Alina Crisu is the PR and Communication Associate with LLPO Law Firm, the International Lawyers Network’s member firm for Cyprus. In this episode, Lindsay and Alina talk about having a passion for your work, the future of legal marketing in a digital world, and what she loves most about her work. 

You can listen to the podcast here, or we’ve provided a transcript of the highlights below.…

Lindsay: Hello and welcome to the Law Firm Intelligence Podcast. I’m your host, Lindsay Griffiths with the International Lawyers Network. And our guest this week is Alina Crisu with LLPO Law Firm, our law firm in Nicosia, Cyprus. Alina, welcome. We’re so glad to have you with us this week. Thank you for joining us.

Alina: Hi, Lindsay. Thank you for having me. It’s a pleasure and an honor.

Lindsay: So why don’t you tell us a little bit about yourself and your position with the firm? And we’ll dive in.

Alina: Excellent. Well, my name is Alina Crisu. It has an accent, actually. I’m born and raised in Romania. And I’ve been living in Cyprus for almost a decade now. And I am the PR communication and marketing associate at LLPO Law Firm in Cyprus, Nicosia.

Lindsay: Great. Well, thank you so much for joining us. And so let’s dive into our questions. What would you say is your biggest challenge at the moment? And how are you working to overcome that?

Alina: Well, to be honest, I feel quite lucky because I don’t have any major challenges at the moment. My brother has had a baby girl, the first child in the family. And I feel lucky enough because, through my work, I can work remotely. So I can be here for this beautiful moment in our family’s life. And to be honest, since Covid, I learned to live in the present moment.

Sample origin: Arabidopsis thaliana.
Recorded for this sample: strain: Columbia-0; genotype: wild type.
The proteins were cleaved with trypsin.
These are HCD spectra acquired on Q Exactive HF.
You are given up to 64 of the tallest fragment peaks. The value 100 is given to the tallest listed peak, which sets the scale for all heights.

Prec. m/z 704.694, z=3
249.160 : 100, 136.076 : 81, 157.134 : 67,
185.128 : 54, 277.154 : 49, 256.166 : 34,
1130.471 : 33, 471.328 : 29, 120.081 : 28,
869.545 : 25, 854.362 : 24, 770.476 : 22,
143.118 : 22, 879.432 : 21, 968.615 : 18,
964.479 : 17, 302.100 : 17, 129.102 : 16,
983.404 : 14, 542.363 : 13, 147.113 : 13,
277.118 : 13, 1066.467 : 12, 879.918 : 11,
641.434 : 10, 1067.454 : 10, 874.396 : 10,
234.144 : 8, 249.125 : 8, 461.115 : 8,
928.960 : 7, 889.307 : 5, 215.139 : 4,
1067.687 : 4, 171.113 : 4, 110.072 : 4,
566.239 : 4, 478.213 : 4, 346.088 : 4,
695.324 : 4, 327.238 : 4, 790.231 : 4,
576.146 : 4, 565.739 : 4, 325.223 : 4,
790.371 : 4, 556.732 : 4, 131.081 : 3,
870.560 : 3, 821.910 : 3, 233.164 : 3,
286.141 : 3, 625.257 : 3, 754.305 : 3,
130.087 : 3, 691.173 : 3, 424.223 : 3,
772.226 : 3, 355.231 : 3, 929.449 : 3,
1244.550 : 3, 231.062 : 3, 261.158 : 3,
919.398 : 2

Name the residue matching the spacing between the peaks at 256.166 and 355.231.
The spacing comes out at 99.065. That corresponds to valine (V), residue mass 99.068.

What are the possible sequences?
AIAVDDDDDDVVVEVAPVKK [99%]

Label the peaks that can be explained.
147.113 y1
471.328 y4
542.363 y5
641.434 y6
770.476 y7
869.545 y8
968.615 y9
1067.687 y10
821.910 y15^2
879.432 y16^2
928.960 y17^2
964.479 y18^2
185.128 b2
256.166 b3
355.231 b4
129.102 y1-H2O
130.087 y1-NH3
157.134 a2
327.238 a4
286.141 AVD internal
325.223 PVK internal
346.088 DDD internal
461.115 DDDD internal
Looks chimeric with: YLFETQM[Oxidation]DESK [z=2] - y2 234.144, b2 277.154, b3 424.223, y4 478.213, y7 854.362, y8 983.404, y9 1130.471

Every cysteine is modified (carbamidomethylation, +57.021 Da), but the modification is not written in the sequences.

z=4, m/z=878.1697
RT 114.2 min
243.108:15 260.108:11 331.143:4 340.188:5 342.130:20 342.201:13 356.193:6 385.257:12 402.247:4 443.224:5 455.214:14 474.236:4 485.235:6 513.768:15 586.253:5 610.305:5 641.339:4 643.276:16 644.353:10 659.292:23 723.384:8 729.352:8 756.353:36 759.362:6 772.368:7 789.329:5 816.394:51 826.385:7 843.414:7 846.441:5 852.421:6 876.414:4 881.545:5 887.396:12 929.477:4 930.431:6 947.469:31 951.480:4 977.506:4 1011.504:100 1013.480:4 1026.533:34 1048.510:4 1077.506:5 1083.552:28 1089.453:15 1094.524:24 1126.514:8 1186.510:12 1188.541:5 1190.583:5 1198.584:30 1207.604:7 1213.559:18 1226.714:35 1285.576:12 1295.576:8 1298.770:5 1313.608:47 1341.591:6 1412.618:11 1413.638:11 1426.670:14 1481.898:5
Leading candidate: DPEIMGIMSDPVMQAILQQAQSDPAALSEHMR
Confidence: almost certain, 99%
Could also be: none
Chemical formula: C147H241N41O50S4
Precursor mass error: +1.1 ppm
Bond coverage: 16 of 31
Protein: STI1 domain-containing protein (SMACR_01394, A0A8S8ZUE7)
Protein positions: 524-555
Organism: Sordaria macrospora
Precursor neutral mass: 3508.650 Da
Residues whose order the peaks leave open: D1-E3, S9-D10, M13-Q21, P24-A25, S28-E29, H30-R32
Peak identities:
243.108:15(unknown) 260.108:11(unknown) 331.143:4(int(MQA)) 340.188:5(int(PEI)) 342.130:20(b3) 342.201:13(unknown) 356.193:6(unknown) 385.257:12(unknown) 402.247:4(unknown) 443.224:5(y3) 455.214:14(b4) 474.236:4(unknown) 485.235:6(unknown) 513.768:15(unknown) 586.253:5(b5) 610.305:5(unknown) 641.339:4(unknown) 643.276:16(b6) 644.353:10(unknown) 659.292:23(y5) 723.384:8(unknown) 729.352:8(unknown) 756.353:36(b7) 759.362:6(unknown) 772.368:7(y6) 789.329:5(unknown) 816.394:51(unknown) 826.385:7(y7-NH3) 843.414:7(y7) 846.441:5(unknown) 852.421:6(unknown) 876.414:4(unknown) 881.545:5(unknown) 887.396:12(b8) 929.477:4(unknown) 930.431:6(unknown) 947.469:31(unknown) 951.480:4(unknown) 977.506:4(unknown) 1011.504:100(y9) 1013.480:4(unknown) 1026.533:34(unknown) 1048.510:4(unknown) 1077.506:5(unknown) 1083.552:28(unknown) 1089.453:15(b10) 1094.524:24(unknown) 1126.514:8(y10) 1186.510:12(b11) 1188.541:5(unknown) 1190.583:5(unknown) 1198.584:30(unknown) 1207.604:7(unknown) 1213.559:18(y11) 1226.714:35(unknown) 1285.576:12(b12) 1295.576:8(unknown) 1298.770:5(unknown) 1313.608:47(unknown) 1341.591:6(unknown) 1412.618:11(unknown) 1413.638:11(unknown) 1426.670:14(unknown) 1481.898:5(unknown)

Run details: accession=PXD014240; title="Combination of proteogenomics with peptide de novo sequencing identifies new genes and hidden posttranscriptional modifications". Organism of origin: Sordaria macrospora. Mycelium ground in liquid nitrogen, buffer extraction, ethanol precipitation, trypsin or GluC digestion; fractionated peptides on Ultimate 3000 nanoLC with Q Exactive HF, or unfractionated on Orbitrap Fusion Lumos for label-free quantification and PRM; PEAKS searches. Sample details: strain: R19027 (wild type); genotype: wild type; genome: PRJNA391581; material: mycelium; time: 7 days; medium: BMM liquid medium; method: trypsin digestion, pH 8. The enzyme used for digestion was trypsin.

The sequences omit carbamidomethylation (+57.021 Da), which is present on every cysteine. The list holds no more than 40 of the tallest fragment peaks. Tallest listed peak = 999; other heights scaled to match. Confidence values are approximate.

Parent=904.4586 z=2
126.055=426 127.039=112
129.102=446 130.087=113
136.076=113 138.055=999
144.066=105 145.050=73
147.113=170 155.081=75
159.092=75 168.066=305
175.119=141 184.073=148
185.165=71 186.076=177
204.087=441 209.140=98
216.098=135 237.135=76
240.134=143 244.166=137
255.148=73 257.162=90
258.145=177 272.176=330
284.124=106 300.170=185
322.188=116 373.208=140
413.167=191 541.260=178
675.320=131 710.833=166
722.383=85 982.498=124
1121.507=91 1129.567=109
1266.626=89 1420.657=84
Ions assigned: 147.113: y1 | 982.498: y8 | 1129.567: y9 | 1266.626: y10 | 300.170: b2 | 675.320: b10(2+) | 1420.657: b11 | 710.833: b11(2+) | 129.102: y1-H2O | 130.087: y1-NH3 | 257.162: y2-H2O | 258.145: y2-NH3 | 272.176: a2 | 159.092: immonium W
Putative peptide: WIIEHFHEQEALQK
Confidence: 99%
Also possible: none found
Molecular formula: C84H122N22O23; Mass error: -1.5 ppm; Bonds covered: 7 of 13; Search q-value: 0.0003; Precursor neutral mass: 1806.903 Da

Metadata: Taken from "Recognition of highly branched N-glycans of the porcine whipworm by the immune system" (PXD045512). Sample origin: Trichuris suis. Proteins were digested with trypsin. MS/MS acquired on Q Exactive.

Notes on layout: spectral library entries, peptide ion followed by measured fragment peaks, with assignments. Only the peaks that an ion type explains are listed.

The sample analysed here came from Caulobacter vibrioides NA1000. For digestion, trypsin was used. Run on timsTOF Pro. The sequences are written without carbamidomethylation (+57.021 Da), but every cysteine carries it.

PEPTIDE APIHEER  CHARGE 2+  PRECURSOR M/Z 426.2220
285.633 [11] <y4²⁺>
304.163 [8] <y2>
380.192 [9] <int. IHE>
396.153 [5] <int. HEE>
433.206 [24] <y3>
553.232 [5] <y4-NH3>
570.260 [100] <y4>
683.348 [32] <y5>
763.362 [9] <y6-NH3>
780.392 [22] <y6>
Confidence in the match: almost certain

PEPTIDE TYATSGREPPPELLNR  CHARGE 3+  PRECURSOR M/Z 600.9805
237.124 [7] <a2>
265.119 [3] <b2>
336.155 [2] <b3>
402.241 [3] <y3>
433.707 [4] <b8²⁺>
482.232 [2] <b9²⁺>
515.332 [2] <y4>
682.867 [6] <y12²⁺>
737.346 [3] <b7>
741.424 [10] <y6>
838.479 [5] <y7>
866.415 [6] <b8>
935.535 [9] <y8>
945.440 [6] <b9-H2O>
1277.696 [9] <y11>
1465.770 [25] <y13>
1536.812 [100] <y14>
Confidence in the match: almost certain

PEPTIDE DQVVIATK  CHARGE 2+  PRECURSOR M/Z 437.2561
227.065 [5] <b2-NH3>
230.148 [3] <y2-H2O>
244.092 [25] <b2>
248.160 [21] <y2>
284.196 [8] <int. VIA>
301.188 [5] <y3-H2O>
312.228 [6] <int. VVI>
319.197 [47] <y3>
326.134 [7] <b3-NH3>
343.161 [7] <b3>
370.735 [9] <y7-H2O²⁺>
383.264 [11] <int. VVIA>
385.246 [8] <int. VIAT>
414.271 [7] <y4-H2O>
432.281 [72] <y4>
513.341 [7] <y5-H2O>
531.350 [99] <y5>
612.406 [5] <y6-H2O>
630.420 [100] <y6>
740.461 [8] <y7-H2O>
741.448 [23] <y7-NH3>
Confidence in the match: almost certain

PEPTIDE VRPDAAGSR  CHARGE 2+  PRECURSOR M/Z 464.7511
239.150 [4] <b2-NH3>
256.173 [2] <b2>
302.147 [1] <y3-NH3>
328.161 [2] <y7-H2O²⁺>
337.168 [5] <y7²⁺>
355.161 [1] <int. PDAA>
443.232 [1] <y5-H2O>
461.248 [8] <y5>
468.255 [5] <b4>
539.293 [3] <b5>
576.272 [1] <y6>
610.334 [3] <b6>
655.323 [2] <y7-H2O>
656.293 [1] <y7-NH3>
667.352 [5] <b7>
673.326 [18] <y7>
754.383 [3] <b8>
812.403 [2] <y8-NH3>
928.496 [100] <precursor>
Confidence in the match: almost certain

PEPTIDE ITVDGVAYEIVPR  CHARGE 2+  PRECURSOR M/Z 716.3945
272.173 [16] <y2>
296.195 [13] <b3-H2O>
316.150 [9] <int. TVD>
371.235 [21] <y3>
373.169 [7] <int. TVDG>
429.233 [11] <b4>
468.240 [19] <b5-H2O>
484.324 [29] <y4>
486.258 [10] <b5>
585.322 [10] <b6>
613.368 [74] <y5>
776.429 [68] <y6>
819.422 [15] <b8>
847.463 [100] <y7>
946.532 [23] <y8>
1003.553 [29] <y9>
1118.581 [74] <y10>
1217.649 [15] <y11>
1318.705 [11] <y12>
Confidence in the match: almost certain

So I take every day as it comes and I deal with issues as they come and I try to organize my life in the near present or near future so that I don’t overwhelm myself with thinking. It can be overwhelming. So I’ve embraced a gratitude mindset, and I’m even grateful for the challenges that come along because we’ve all seen how we can grow from them and be a better version of ourselves basically. I do have goals, but I don’t stress myself with the timeline anymore. Sometimes if it doesn’t happen when I thought it was supposed to happen or how it was supposed to happen, I let it go and I stay flexible and with a positive mind and sometimes some things are above my understanding and they do happen.

Lindsay: That’s a really great attitude, and congratulations on your family’s new addition. That’s really wonderful. And I’m so glad that you’re able to be there to be a part of it. And I think that is really one of the wonderful things. Not that the pandemic was a blessing by any means, but I think there are some silver linings that came about as a result of that. And is your office back full-time in the office or are you all doing some more flexible working in the same way that you’re able to be flexible at the moment?

Alina: Everyone is flexible. The office is still flexible. We’ve actually recently moved into a new office space. We kept the old office space, but some of the staff members have moved into a newer office space. And everyone has their own place. However, they’re lawyers. They might need time to study for a case and they might not want to take everything with them at home. There’s confidential documents. So they might stay in the office or they have to go to court. So maybe they don’t want to come to the office in the morning. They’re just going to go directly from home. But we are flexible. There is still this availability of the hybrid work. Hybrid, still hybrid.